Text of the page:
How sleep training made me a more confident parent

I always knew I wanted to have kids and I thought being a mother would come naturally.


Surely, once your baby is born your instincts kick in, right?!


Boy, was I wrong!


When our first was born back in 2016, it was a HUGE reality check. After a relatively cruisy pregnancy I had this false sense of security.


I skimmed through a few parenting books, but nothing, and I mean NOTHING prepares you for the reality of bringing your first child home.


Our daughter came out screaming, the obstetrician and midwives all commented on how loud her cry was. "Great", I thought, strong healthy lungs. But, the crying didn’t stop for three months!!!


This was the beginning of a long learning curve.


I very quickly realised I had no idea what I was doing. My confidence dropped to near non-existence.


I desperately struggled with breastfeeding and fought through months of severe pain.


I remember sitting in bed, so tired, barely able to sit up-right or keep my eyes open. Our daughter would just scream, not crying, but screaming as she did for hours every night.


My husband was amazing and would try everything to settle her. But the only thing that calmed her was to put her on the breast.


I was in so much pain and just cried with her. She would latch and stop crying and I would have to just keep her there because as soon as she came off the crying would start again.


I felt like such a failure.


After three long months things very slowly started to get better. Gradually the crying lessened.


But, whenever she cried it became a guessing game. There was no routine. I had no idea if she was hungry, bored, tired or in pain.


She was healthy, thriving and hitting her all her milestones. Maybe it was normal. Maybe I wasn't doing anything wrong and she was just a 'high needs" baby.


Sleep wasn’t great. She would only nap for 30 minutes at a time and it was a battle to get her to sleep each time.


Overnight she was waking every 2-3 hours. We had a week or two where she slept longer, but from about 4 months old the nights started to fall apart again and by the time she was 8 months old she was waking every hour overnight.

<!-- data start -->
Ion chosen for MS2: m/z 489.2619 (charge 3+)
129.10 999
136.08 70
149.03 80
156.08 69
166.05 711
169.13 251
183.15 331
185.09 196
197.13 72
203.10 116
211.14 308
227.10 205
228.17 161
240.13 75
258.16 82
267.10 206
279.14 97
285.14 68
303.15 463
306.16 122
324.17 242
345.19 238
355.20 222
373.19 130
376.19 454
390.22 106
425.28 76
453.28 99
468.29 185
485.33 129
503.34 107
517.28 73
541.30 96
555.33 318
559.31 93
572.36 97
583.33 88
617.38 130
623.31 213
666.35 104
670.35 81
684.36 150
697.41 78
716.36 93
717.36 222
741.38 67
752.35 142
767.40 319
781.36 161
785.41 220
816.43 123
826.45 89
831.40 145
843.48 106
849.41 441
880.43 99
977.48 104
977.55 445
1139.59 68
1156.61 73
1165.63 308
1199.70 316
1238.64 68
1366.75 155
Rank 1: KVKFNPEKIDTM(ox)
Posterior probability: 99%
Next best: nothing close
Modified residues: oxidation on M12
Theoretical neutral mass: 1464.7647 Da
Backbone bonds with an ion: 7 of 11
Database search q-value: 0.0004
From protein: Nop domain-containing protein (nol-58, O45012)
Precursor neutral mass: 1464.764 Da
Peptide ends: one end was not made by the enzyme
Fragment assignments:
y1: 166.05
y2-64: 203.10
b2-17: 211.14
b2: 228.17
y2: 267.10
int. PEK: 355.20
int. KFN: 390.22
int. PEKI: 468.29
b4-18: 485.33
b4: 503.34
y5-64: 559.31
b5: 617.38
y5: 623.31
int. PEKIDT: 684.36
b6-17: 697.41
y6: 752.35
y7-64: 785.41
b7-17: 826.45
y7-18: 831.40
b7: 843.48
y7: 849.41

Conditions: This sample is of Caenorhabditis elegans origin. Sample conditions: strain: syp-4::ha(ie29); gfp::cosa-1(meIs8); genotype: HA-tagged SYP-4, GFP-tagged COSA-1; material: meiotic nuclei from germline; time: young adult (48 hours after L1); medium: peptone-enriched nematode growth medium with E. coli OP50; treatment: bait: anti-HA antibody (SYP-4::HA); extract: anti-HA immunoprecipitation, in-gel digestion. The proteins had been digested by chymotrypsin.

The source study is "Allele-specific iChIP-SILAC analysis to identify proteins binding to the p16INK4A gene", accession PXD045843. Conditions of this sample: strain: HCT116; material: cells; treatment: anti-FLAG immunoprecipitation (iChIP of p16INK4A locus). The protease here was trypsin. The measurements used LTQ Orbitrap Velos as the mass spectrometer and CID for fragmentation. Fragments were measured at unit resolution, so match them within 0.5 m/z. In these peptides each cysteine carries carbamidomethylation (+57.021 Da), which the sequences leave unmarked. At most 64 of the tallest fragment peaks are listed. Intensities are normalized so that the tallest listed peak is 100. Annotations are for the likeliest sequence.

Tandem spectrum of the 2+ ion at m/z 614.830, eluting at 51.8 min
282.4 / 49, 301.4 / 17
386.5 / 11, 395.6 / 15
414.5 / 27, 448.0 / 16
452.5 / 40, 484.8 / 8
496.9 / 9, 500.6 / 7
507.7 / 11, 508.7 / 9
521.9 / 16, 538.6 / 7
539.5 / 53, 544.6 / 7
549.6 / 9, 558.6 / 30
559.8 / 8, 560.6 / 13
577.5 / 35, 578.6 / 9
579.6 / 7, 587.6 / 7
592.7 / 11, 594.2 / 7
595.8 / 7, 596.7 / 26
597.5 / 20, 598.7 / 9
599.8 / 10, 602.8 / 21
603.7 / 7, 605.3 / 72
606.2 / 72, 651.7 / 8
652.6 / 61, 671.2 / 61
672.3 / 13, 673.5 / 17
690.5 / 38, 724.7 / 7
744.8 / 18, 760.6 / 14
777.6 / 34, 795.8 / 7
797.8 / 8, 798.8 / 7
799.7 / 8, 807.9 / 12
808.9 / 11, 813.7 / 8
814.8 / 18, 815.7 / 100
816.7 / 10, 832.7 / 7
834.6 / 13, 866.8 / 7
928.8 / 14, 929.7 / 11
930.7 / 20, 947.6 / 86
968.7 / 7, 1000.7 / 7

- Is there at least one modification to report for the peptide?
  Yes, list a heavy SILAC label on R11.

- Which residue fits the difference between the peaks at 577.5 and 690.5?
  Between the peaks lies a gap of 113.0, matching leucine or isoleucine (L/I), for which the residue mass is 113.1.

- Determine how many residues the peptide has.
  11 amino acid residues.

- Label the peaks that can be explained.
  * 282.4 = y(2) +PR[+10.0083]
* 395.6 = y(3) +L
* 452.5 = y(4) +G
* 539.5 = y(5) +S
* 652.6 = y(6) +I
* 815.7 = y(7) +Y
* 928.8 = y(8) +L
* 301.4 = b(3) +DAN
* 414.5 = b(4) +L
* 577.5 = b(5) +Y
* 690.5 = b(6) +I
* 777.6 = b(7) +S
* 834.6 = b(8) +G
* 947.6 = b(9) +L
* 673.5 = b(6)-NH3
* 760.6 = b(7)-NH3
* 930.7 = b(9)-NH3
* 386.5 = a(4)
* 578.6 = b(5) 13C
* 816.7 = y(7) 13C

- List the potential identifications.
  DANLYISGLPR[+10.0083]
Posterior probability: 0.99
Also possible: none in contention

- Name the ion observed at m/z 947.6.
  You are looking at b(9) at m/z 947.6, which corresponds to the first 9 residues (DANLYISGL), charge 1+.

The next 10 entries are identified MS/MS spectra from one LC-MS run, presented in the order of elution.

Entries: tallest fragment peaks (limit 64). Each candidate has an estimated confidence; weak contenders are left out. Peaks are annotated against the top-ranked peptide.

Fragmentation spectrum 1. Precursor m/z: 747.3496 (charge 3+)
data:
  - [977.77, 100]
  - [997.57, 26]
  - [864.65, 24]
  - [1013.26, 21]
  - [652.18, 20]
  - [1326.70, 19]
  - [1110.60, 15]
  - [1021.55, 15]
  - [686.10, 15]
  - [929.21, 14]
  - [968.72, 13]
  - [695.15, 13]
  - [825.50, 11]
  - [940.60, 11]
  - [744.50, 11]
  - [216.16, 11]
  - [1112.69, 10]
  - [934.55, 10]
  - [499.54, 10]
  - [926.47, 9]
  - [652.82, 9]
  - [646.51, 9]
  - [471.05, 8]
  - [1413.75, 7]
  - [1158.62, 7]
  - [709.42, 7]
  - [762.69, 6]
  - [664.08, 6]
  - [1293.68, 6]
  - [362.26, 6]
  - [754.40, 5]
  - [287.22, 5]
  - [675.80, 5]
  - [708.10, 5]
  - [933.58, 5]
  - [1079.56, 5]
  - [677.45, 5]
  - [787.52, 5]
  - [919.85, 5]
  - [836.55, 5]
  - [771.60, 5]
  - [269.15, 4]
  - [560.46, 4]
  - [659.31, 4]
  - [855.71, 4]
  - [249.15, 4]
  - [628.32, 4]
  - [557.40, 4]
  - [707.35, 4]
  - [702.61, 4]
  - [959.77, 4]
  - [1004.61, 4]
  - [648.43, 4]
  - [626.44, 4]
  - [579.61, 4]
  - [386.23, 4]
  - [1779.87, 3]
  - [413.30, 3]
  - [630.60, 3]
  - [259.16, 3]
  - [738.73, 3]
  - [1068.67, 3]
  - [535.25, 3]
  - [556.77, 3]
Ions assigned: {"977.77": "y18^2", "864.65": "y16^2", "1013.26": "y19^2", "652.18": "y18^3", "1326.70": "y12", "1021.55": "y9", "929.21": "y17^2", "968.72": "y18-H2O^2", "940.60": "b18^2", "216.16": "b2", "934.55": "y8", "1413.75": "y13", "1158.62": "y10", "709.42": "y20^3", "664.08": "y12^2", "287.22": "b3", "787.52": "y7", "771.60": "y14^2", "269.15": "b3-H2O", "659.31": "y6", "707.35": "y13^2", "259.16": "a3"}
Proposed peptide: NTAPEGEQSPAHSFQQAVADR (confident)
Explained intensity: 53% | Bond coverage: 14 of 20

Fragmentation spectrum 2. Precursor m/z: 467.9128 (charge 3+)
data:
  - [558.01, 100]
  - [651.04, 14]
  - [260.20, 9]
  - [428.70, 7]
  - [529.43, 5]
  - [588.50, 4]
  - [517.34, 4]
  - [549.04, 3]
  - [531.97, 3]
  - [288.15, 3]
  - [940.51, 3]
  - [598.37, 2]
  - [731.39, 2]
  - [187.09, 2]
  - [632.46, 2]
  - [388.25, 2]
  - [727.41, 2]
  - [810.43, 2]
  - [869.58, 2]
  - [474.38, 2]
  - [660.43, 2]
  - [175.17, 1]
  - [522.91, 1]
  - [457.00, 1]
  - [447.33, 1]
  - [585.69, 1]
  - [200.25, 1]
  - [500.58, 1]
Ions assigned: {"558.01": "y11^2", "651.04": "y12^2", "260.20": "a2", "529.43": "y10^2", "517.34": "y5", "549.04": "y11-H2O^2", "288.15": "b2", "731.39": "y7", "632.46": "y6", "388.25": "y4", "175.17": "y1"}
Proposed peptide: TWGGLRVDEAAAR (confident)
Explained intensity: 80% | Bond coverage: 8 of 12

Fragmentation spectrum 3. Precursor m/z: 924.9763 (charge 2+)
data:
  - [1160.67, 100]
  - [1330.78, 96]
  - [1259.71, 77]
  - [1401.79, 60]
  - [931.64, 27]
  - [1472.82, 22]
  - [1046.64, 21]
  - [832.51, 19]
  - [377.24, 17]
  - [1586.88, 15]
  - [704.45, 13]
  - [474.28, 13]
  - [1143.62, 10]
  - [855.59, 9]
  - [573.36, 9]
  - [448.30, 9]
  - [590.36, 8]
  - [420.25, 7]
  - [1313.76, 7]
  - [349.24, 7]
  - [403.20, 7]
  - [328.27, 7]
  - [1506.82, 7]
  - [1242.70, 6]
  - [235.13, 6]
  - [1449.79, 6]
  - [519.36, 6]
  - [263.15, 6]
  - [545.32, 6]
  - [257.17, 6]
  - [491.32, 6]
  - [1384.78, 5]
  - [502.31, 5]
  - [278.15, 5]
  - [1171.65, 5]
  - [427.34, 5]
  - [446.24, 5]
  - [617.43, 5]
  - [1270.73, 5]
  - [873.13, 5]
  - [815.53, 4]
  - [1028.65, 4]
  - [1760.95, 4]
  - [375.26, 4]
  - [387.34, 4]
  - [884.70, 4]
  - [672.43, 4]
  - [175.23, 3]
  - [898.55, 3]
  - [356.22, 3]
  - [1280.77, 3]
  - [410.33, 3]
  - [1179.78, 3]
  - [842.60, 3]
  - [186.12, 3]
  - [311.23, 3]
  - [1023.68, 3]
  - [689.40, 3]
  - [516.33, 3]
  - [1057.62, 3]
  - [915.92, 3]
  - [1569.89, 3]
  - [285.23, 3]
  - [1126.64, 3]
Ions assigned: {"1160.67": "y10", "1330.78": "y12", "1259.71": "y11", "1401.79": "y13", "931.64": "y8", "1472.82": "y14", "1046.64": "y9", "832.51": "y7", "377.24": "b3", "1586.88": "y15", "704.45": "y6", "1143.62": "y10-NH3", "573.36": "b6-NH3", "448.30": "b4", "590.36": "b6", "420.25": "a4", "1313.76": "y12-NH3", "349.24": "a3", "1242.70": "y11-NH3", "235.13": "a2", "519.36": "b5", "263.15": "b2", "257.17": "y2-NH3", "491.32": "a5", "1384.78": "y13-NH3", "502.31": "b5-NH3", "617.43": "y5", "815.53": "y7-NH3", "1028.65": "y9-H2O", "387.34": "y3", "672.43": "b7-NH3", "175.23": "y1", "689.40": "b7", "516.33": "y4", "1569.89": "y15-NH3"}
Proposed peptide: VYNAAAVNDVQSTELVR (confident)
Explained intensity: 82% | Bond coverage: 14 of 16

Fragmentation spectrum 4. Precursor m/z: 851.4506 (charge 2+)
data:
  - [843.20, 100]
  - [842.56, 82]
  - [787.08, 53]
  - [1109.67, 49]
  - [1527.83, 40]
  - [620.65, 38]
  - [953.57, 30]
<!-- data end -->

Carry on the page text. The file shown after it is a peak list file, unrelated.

The only way I could settle her was with a bottle. If you do the math, that’s about 10 feeds overnight. I had no idea what I was doing, but I knew that she didn’t need that many feeds, so I would try rocking and cuddling instead which eventually worked but it would take hours.


It was a viscous cycle.


I eventually decided to bite the bullet and ask for help from a sleep consultant.


It changed my life.


I absolutely regret that I didn’t ask for help sooner.


In just one day I saw a HUGE change.


The consultant educated me and explained to me why we were struggling so much with sleep.


She gave me a routine and helped me move away from feeding and rocking to sleep.


I had heard of babies self-settling to sleep. But I could not imagine my daughter being able to do that. It was such a struggle getting her to sleep in my arms, how on earth was she supposed to do that herself?!


Turns out, all I had to do was put her down at the right time and give her the chance.


She started putting herself to sleep a lot quicker than I was able to settle her in my arms and with a lot less crying. Who would have thought?!


My confidence started to grow.


My daughter was now sleeping so well. Longer naps (like 2 hours!) and she started sleeping solidly through the night.


She was so much happier. She cried less. I was able to put her down during the day. She was just so content.


Turns out she wasn't a 'high needs' baby. She was just chronically over tired.


The fog had lifted for me as well. I was sleeping. My whole perspective changed. I woke up each morning excited to be a mother.


But it wasn’t just about the sleep.


We created a great routine. If my daughter started to become fussy or upset, I knew pretty quick if it was because she was hungry, bored, tired or in pain.


I started to understand her cries. We were communicating successfully.


I felt confident leaving the house. I felt confident leaving my daughter in the care of others.



We now have three beautiful children.


In a way, I am glad I experienced those difficulties with my daughter. When the boys came along, I was able to really enjoy them as newborns.